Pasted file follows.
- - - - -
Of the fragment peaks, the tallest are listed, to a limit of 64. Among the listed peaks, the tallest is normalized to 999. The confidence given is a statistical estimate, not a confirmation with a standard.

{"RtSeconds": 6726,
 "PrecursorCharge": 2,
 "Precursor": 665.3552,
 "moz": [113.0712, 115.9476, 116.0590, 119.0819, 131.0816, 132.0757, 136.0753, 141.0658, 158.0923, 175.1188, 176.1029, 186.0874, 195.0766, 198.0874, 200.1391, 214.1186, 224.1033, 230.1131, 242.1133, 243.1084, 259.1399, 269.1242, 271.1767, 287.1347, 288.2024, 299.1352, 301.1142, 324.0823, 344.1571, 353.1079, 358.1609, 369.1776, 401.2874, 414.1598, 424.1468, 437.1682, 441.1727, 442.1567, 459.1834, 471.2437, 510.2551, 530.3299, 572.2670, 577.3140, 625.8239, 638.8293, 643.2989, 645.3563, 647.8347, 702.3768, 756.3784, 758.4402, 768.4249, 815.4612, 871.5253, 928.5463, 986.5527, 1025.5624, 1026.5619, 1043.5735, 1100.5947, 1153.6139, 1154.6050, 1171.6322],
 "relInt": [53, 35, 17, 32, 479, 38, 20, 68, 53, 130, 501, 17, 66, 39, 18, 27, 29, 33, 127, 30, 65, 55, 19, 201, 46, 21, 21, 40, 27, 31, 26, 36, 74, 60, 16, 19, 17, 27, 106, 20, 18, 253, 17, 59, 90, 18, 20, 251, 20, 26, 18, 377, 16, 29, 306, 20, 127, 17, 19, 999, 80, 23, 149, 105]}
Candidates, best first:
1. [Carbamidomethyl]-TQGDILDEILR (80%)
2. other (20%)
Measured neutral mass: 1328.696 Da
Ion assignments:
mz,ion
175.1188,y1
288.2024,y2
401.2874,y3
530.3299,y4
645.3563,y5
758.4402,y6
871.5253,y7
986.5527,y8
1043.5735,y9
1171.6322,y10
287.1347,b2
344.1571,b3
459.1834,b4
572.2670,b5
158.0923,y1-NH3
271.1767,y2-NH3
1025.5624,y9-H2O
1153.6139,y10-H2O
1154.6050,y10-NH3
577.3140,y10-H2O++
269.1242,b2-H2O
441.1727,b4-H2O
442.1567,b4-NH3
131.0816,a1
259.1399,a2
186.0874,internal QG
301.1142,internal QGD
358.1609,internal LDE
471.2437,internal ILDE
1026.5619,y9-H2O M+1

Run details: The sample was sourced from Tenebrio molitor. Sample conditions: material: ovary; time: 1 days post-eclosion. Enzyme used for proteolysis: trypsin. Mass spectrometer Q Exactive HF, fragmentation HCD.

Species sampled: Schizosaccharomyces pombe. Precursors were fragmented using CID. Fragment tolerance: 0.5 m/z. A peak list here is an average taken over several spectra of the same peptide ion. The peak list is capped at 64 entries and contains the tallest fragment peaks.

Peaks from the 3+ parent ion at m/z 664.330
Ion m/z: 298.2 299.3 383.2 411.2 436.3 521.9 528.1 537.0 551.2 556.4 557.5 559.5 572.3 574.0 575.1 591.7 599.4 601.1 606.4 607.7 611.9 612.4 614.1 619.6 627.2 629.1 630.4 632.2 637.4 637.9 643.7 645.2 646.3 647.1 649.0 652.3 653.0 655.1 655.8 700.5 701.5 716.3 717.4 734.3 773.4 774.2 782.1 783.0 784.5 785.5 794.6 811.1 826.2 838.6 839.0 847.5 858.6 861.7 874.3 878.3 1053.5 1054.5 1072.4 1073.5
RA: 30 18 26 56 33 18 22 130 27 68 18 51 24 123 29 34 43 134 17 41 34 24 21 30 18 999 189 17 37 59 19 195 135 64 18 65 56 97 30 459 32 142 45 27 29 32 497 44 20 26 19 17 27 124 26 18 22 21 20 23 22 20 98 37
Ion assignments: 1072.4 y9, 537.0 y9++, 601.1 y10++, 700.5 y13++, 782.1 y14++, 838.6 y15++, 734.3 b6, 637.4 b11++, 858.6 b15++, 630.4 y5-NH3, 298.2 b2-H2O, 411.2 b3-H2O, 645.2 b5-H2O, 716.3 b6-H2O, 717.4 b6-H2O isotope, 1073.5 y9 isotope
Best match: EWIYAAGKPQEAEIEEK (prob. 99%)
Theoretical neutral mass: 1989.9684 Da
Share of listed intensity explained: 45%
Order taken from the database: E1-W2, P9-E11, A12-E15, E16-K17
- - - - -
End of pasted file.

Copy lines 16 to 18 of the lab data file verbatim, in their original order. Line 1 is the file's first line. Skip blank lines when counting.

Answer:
530.3299,y4
645.3563,y5
758.4402,y6